The existing Dutch gabled family home and its large garden sits on the former site of Springfield, a house designed by Charles Barry which had extensive landscaped grounds and a tributary of the river Effra running through it. Springfield was demolished in 1889 and the present house built as one of the first commercial endeavours by the Dulwich Estate. At the front of the house mature lime trees screen the house from the busy main road. At the rear, extensive mature specimen trees in adjoining gardens act as “borrowed landscape”, enhancing the feeling of a parkland setting and promotes the original intention of the Estate being “semi-rural" in character in 1889.
R2 Studio Architects had been approached to significantly redevelop the family home internally, as well as adding a significant extension to the side and rear of the property, with a view to connecting the house to the garden more effectively, and to provide better overall space for the family internally, particularly centred around a large open-plan area to the rear for relaxing, dining and preparing food.
The client wanted a garden design which would work closely with the newly refurbished house. At the front, off-street parking needed to be retained but the garden should help to buffer the house from the busy road. At the rear the garden had to provide privacy as well as a vibrant backdrop to the living space and an environment which would change through the seasons. A large lawn and a kitchen garden were key requirements as well as a sense of formal geometry borne out of the client’s love of more formal clipped garden forms. The immediate garden had been neglected for some years, with many trees now dead or in advanced decay and few shrubs, allowing for a fresh start to planting.
A large new single-storey extension wraps around two sides of the existing house. Rather than presenting what could have been a flat, monotonous façade of glazing on to the large rear garden, Peter worked with the team at R2 Studio Architects to design a rear facade to the extension comprising a concertina of brick, glass and timber elements.
The design of this facade has two goals: first, to screen and slowly reveal views into the garden as you enter the new large family room; and secondly, to zone this large room into distinctive areas comprising a lounge, a dining/kitchen and a back-of-house kitchen area, the lounge and dining areas having two large picture windows, both focused on two distinctively different areas of the garden, providing constantly changing vignettes of the landscape.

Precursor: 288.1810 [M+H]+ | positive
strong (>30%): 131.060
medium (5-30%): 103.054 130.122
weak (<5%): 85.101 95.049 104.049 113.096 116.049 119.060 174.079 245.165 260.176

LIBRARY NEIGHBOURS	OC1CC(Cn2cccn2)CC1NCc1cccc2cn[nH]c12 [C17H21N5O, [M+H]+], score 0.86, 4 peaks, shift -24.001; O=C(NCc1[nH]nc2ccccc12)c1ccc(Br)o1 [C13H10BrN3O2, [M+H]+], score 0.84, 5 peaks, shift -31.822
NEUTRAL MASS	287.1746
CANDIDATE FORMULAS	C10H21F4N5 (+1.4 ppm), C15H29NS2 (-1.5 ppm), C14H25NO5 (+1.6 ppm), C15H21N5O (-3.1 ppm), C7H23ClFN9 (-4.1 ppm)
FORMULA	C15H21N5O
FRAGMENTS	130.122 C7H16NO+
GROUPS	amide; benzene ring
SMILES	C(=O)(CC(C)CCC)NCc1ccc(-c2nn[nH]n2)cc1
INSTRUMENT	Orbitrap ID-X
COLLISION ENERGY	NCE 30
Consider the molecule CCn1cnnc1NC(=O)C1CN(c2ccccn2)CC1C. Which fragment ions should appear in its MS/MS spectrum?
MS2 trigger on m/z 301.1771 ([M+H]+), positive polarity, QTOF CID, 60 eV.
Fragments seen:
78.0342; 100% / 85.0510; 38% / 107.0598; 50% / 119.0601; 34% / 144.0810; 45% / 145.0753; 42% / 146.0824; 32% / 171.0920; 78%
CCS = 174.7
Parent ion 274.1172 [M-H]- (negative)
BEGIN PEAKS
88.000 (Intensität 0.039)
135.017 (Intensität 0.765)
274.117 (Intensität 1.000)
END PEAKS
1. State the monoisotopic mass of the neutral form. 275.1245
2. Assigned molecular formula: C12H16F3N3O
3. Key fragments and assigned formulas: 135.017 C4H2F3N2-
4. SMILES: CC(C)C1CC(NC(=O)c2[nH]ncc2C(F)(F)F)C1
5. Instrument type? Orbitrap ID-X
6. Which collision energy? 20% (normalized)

The rear garden has a long border in which areas for cooking, dining and relaxing are nestled. This border has a long board walk framing a lawn, the size of a cricket crease, drawing on the clients' love of playing cricket with their children. To the rear of the garden is a large productive area of raised beds and a mixture of standard and pleached fruit trees.
The front garden creates privacy and avoids the ‘runway’ approach to the front door from a busy main road, while preserving passive surveillance and safety. This is achieved by bringing the steps leading to the house into the garden and using these as a series of generous plateaus. These allow you to meander to the front door in a non-direct manner. Framed by a mixture of taxus and hornbeam hedging of different heights, as well as shade-loving textural planting, this creates what our landscape contractor eloquently coined as a “psychic moat”, allowing you to switch off from the busy world outside by positivity engaging with the garden before entering the house.
The planting to the front garden is an informal mixture of shade-loving plants held between clipped blocks of orthogonal hedging. The rear garden is modelled on a contemporary, rather loose version of a knot garden. The garden, held in the rectilinear plan, contains a criss-cross geometric arrangement of aromatic plants between clipped hedge elements, which take their pattern from the concertina design of the façade, becoming more informal with a mixture of perennials to the rear of the garden. Beyond this more formal area surrounding the lawn is a kitchen garden and, towards the rear of the garden, storage and composting beds.